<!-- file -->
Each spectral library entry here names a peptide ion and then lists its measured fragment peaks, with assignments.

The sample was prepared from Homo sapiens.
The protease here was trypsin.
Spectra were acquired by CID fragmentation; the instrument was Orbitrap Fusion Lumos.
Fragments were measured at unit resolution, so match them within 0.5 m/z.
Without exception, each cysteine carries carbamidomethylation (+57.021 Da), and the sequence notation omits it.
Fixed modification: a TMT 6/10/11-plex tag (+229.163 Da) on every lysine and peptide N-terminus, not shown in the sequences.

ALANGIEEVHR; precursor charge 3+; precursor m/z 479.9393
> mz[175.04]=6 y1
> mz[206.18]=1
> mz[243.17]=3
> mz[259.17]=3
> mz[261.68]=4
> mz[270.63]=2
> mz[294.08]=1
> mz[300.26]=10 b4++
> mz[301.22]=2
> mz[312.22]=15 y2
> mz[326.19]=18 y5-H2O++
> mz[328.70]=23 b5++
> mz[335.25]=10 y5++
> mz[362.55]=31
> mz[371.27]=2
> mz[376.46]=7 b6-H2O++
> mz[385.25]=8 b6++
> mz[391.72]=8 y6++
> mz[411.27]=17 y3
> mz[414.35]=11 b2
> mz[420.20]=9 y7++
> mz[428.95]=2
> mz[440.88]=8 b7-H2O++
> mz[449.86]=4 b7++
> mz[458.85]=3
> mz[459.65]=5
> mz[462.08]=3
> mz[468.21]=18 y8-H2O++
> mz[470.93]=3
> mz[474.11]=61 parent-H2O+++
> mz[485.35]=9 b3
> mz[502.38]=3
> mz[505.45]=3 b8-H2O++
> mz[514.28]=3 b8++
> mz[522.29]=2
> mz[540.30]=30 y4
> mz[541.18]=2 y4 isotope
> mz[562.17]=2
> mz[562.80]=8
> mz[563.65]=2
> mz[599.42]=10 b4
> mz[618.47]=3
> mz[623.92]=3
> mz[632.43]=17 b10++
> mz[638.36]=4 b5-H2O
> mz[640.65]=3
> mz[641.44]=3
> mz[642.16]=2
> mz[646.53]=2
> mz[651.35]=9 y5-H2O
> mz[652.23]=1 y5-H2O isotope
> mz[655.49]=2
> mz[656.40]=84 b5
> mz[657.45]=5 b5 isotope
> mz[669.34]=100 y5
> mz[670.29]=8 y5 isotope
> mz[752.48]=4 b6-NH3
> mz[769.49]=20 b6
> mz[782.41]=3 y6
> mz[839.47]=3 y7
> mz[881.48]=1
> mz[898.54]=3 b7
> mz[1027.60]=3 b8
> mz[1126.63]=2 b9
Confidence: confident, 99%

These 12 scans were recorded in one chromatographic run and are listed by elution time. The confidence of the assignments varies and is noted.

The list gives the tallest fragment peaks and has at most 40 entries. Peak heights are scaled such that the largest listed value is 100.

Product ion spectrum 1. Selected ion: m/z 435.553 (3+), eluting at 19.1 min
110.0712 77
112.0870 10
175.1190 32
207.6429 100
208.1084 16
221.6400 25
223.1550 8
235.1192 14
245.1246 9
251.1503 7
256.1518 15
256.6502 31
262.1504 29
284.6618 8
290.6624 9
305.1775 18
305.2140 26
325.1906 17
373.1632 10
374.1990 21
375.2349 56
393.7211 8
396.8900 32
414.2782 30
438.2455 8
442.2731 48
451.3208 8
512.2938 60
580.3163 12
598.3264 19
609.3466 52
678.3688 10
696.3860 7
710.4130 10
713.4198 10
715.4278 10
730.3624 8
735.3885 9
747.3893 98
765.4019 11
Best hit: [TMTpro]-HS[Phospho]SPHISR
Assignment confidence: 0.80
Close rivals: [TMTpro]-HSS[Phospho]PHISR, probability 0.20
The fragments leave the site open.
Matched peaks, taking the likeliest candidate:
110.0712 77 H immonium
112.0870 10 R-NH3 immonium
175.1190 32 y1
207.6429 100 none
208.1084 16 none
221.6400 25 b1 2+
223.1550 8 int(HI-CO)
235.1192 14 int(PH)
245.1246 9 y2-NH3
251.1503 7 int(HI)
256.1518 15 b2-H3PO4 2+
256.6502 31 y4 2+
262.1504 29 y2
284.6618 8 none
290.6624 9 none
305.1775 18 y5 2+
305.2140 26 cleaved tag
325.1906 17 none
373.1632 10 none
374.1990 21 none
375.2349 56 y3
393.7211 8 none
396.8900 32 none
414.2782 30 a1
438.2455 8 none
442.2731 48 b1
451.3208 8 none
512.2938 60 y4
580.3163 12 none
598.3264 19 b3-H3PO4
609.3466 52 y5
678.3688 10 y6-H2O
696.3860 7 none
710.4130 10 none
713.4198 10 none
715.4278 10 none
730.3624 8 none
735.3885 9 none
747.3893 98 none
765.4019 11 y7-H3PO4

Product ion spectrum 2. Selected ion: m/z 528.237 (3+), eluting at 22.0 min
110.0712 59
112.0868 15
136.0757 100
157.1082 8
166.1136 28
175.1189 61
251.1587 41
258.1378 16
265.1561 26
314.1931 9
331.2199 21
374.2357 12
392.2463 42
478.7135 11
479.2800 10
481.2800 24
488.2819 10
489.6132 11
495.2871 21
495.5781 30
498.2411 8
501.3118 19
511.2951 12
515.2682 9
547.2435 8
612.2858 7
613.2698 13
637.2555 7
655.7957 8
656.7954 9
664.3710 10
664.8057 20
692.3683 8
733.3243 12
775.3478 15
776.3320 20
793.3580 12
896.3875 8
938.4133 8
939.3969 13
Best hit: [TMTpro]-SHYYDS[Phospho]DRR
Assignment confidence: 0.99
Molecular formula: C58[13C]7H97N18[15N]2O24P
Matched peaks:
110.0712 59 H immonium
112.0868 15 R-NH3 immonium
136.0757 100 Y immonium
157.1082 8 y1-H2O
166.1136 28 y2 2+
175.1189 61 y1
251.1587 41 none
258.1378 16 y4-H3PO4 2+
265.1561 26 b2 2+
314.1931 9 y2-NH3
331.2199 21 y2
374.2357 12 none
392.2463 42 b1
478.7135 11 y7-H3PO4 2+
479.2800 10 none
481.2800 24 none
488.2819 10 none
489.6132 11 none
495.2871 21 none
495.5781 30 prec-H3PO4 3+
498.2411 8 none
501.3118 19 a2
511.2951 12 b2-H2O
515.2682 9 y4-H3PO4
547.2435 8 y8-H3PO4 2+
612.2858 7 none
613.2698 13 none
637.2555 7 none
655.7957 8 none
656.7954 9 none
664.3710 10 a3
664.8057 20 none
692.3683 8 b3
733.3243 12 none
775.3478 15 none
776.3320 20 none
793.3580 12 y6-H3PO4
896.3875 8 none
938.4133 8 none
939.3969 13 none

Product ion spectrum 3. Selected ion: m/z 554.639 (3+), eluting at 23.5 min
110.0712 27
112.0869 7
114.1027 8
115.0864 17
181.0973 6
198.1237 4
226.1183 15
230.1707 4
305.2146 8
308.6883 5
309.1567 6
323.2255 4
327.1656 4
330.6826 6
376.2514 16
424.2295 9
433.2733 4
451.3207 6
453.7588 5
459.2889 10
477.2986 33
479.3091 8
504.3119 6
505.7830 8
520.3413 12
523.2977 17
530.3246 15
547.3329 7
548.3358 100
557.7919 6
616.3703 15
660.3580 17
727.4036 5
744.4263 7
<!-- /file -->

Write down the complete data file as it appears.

Each spectral library entry here names a peptide ion and then lists its measured fragment peaks, with assignments.

The sample was prepared from Homo sapiens.
The protease here was trypsin.
Spectra were acquired by CID fragmentation; the instrument was Orbitrap Fusion Lumos.
Fragments were measured at unit resolution, so match them within 0.5 m/z.
Without exception, each cysteine carries carbamidomethylation (+57.021 Da), and the sequence notation omits it.
Fixed modification: a TMT 6/10/11-plex tag (+229.163 Da) on every lysine and peptide N-terminus, not shown in the sequences.

ALANGIEEVHR; precursor charge 3+; precursor m/z 479.9393
> mz[175.04]=6 y1
> mz[206.18]=1
> mz[243.17]=3
> mz[259.17]=3
> mz[261.68]=4
> mz[270.63]=2
> mz[294.08]=1
> mz[300.26]=10 b4++
> mz[301.22]=2
> mz[312.22]=15 y2
> mz[326.19]=18 y5-H2O++
> mz[328.70]=23 b5++
> mz[335.25]=10 y5++
> mz[362.55]=31
> mz[371.27]=2
> mz[376.46]=7 b6-H2O++
> mz[385.25]=8 b6++
> mz[391.72]=8 y6++
> mz[411.27]=17 y3
> mz[414.35]=11 b2
> mz[420.20]=9 y7++
> mz[428.95]=2
> mz[440.88]=8 b7-H2O++
> mz[449.86]=4 b7++
> mz[458.85]=3
> mz[459.65]=5
> mz[462.08]=3
> mz[468.21]=18 y8-H2O++
> mz[470.93]=3
> mz[474.11]=61 parent-H2O+++
> mz[485.35]=9 b3
> mz[502.38]=3
> mz[505.45]=3 b8-H2O++
> mz[514.28]=3 b8++
> mz[522.29]=2
> mz[540.30]=30 y4
> mz[541.18]=2 y4 isotope
> mz[562.17]=2
> mz[562.80]=8
> mz[563.65]=2
> mz[599.42]=10 b4
> mz[618.47]=3
> mz[623.92]=3
> mz[632.43]=17 b10++
> mz[638.36]=4 b5-H2O
> mz[640.65]=3
> mz[641.44]=3
> mz[642.16]=2
> mz[646.53]=2
> mz[651.35]=9 y5-H2O
> mz[652.23]=1 y5-H2O isotope
> mz[655.49]=2
> mz[656.40]=84 b5
> mz[657.45]=5 b5 isotope
> mz[669.34]=100 y5
> mz[670.29]=8 y5 isotope
> mz[752.48]=4 b6-NH3
> mz[769.49]=20 b6
> mz[782.41]=3 y6
> mz[839.47]=3 y7
> mz[881.48]=1
> mz[898.54]=3 b7
> mz[1027.60]=3 b8
> mz[1126.63]=2 b9
Confidence: confident, 99%

These 12 scans were recorded in one chromatographic run and are listed by elution time. The confidence of the assignments varies and is noted.

The list gives the tallest fragment peaks and has at most 40 entries. Peak heights are scaled such that the largest listed value is 100.

Product ion spectrum 1. Selected ion: m/z 435.553 (3+), eluting at 19.1 min
110.0712 77
112.0870 10
175.1190 32
207.6429 100
208.1084 16
221.6400 25
223.1550 8
235.1192 14
245.1246 9
251.1503 7
256.1518 15
256.6502 31
262.1504 29
284.6618 8
290.6624 9
305.1775 18
305.2140 26
325.1906 17
373.1632 10
374.1990 21
375.2349 56
393.7211 8
396.8900 32
414.2782 30
438.2455 8
442.2731 48
451.3208 8
512.2938 60
580.3163 12
598.3264 19
609.3466 52
678.3688 10
696.3860 7
710.4130 10
713.4198 10
715.4278 10
730.3624 8
735.3885 9
747.3893 98
765.4019 11
Best hit: [TMTpro]-HS[Phospho]SPHISR
Assignment confidence: 0.80
Close rivals: [TMTpro]-HSS[Phospho]PHISR, probability 0.20
The fragments leave the site open.
Matched peaks, taking the likeliest candidate:
110.0712 77 H immonium
112.0870 10 R-NH3 immonium
175.1190 32 y1
207.6429 100 none
208.1084 16 none
221.6400 25 b1 2+
223.1550 8 int(HI-CO)
235.1192 14 int(PH)
245.1246 9 y2-NH3
251.1503 7 int(HI)
256.1518 15 b2-H3PO4 2+
256.6502 31 y4 2+
262.1504 29 y2
284.6618 8 none
290.6624 9 none
305.1775 18 y5 2+
305.2140 26 cleaved tag
325.1906 17 none
373.1632 10 none
374.1990 21 none
375.2349 56 y3
393.7211 8 none
396.8900 32 none
414.2782 30 a1
438.2455 8 none
442.2731 48 b1
451.3208 8 none
512.2938 60 y4
580.3163 12 none
598.3264 19 b3-H3PO4
609.3466 52 y5
678.3688 10 y6-H2O
696.3860 7 none
710.4130 10 none
713.4198 10 none
715.4278 10 none
730.3624 8 none
735.3885 9 none
747.3893 98 none
765.4019 11 y7-H3PO4

Product ion spectrum 2. Selected ion: m/z 528.237 (3+), eluting at 22.0 min
110.0712 59
112.0868 15
136.0757 100
157.1082 8
166.1136 28
175.1189 61
251.1587 41
258.1378 16
265.1561 26
314.1931 9
331.2199 21
374.2357 12
392.2463 42
478.7135 11
479.2800 10
481.2800 24
488.2819 10
489.6132 11
495.2871 21
495.5781 30
498.2411 8
501.3118 19
511.2951 12
515.2682 9
547.2435 8
612.2858 7
613.2698 13
637.2555 7
655.7957 8
656.7954 9
664.3710 10
664.8057 20
692.3683 8
733.3243 12
775.3478 15
776.3320 20
793.3580 12
896.3875 8
938.4133 8
939.3969 13
Best hit: [TMTpro]-SHYYDS[Phospho]DRR
Assignment confidence: 0.99
Molecular formula: C58[13C]7H97N18[15N]2O24P
Matched peaks:
110.0712 59 H immonium
112.0868 15 R-NH3 immonium
136.0757 100 Y immonium
157.1082 8 y1-H2O
166.1136 28 y2 2+
175.1189 61 y1
251.1587 41 none
258.1378 16 y4-H3PO4 2+
265.1561 26 b2 2+
314.1931 9 y2-NH3
331.2199 21 y2
374.2357 12 none
392.2463 42 b1
478.7135 11 y7-H3PO4 2+
479.2800 10 none
481.2800 24 none
488.2819 10 none
489.6132 11 none
495.2871 21 none
495.5781 30 prec-H3PO4 3+
498.2411 8 none
501.3118 19 a2
511.2951 12 b2-H2O
515.2682 9 y4-H3PO4
547.2435 8 y8-H3PO4 2+
612.2858 7 none
613.2698 13 none
637.2555 7 none
655.7957 8 none
656.7954 9 none
664.3710 10 a3
664.8057 20 none
692.3683 8 b3
733.3243 12 none
775.3478 15 none
776.3320 20 none
793.3580 12 y6-H3PO4
896.3875 8 none
938.4133 8 none
939.3969 13 none

Product ion spectrum 3. Selected ion: m/z 554.639 (3+), eluting at 23.5 min
110.0712 27
112.0869 7
114.1027 8
115.0864 17
181.0973 6
198.1237 4
226.1183 15
230.1707 4
305.2146 8
308.6883 5
309.1567 6
323.2255 4
327.1656 4
330.6826 6
376.2514 16
424.2295 9
433.2733 4
451.3207 6
453.7588 5
459.2889 10
477.2986 33
479.3091 8
504.3119 6
505.7830 8
520.3413 12
523.2977 17
530.3246 15
547.3329 7
548.3358 100
557.7919 6
616.3703 15
660.3580 17
727.4036 5
744.4263 7